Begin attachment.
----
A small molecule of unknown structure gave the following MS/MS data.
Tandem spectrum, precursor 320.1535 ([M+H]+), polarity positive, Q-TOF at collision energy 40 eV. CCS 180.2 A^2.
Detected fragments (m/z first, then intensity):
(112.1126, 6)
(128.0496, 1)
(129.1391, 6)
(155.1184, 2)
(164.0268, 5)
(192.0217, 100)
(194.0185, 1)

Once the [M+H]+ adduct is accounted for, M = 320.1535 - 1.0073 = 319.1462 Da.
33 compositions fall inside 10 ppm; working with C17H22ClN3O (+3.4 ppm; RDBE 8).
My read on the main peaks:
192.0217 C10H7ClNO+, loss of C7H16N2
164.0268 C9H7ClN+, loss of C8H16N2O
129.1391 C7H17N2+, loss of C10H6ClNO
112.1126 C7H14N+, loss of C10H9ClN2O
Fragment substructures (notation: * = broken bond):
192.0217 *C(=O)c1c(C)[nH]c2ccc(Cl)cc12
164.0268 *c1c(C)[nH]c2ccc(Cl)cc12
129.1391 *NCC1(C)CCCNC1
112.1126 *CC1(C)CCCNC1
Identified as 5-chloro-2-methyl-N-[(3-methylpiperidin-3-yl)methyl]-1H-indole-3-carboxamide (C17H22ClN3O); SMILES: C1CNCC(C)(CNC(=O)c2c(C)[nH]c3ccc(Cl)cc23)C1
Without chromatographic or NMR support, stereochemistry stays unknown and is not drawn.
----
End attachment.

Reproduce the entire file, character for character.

A small molecule of unknown structure gave the following MS/MS data.
Tandem spectrum, precursor 320.1535 ([M+H]+), polarity positive, Q-TOF at collision energy 40 eV. CCS 180.2 A^2.
Detected fragments (m/z first, then intensity):
(112.1126, 6)
(128.0496, 1)
(129.1391, 6)
(155.1184, 2)
(164.0268, 5)
(192.0217, 100)
(194.0185, 1)

Once the [M+H]+ adduct is accounted for, M = 320.1535 - 1.0073 = 319.1462 Da.
33 compositions fall inside 10 ppm; working with C17H22ClN3O (+3.4 ppm; RDBE 8).
My read on the main peaks:
192.0217 C10H7ClNO+, loss of C7H16N2
164.0268 C9H7ClN+, loss of C8H16N2O
129.1391 C7H17N2+, loss of C10H6ClNO
112.1126 C7H14N+, loss of C10H9ClN2O
Fragment substructures (notation: * = broken bond):
192.0217 *C(=O)c1c(C)[nH]c2ccc(Cl)cc12
164.0268 *c1c(C)[nH]c2ccc(Cl)cc12
129.1391 *NCC1(C)CCCNC1
112.1126 *CC1(C)CCCNC1
Identified as 5-chloro-2-methyl-N-[(3-methylpiperidin-3-yl)methyl]-1H-indole-3-carboxamide (C17H22ClN3O); SMILES: C1CNCC(C)(CNC(=O)c2c(C)[nH]c3ccc(Cl)cc23)C1
Without chromatographic or NMR support, stereochemistry stays unknown and is not drawn.